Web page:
Over the last year we have really encouraged our franchise owners to build a specific and different vision that will create more opportunity even for our PHCs (Professional House Cleaners) internally, so that in addition to our overall vision, they also have an individual and personal vision to pursue. In their training, we have our franchise owners write down their vision and present it to us at the end of their session. We try to incorporate our vision wherever we can — we put it on signs around the office, we repeatedly use it in our communications, and we encourage our franchise owners to do the same.
Do you have a “number one principle” that guides you through the ups and downs of running a business?
In business, you should first find what you want to do by looking at things that bring you joy. Then, make that into a business. At some point, it will allow you to earn money, so you’ll get to the place where you are able to make money while also being happy. Making money and doing what makes you happy shouldn’t be mutually exclusive — my guiding principle is to make sure you combine both.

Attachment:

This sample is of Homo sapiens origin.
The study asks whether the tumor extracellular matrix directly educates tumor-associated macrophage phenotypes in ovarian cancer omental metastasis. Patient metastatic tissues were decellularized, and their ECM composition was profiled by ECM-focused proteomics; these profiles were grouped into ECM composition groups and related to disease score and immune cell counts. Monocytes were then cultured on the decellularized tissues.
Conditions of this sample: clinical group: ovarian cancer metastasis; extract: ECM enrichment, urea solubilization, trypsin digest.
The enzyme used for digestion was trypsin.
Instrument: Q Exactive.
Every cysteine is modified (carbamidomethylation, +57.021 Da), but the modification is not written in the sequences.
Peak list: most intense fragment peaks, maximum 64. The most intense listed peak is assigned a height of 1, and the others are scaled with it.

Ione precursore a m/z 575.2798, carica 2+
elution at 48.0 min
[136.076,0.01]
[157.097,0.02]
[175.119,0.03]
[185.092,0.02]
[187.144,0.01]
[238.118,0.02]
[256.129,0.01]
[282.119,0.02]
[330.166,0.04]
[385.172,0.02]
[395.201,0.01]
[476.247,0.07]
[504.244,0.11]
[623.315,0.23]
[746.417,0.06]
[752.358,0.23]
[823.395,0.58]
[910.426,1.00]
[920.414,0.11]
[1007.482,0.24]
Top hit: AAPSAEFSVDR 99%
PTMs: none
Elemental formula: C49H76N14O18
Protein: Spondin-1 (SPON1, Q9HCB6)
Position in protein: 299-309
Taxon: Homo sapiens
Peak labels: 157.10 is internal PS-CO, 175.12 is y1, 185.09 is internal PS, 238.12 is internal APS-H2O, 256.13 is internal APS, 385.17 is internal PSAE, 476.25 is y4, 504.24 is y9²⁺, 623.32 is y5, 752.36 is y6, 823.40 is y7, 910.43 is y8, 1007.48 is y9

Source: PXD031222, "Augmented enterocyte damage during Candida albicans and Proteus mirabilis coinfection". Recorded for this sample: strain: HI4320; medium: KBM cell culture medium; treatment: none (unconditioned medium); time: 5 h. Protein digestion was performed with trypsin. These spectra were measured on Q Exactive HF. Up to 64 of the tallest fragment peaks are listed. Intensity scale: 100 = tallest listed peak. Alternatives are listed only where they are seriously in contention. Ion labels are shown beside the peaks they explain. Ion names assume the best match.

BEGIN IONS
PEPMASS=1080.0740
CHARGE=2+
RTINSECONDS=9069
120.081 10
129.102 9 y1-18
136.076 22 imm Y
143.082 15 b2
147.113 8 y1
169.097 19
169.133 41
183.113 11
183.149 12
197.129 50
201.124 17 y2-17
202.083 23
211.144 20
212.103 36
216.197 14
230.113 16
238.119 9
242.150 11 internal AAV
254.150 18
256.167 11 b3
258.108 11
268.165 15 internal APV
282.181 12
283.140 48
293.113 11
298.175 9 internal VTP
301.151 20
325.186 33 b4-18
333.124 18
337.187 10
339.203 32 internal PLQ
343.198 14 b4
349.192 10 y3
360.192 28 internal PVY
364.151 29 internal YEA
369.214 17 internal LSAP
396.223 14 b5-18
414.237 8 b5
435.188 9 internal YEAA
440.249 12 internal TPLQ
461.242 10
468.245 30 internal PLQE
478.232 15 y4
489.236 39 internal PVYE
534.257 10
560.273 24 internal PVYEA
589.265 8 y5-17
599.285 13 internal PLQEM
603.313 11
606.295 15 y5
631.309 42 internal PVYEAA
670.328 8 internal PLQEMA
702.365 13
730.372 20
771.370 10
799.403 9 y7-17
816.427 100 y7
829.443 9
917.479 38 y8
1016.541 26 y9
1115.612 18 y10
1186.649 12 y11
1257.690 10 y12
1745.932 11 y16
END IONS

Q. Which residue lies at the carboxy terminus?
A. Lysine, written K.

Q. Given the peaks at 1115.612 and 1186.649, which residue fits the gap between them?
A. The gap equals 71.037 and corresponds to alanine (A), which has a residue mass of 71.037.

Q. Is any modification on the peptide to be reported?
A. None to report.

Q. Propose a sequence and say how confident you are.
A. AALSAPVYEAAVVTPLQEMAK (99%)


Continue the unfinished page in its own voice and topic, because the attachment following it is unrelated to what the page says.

Can you tell us a story about the hard times that you faced when you first started your journey? Did you ever consider giving up? Where did you get the drive to continue even though things were so hard?
Yes, in the early days of our business, we worked very hard and after the first two years, finally built it into positive cash flow. We felt like we were in a good place, and that’s when Hurricane Ivan hit and completely crushed the economy. Our local economy was suffering from that blow, and then we experienced two additional Category 4 and Category 5 hurricanes within the next year. The mood within the community was very somber during that 2004–2007 period, and it certainly affected our business. What I learned from that experience was that the best thing you can do is remain calm and be positive about the future. Even if the present isn’t ideal, you need to have foresight, and that lesson ended up benefitting us in the COVID pandemic because we had previous experience dealing with the economic effects of those hurricanes early on.
So, how are things going today? How did your values lead to your eventual success?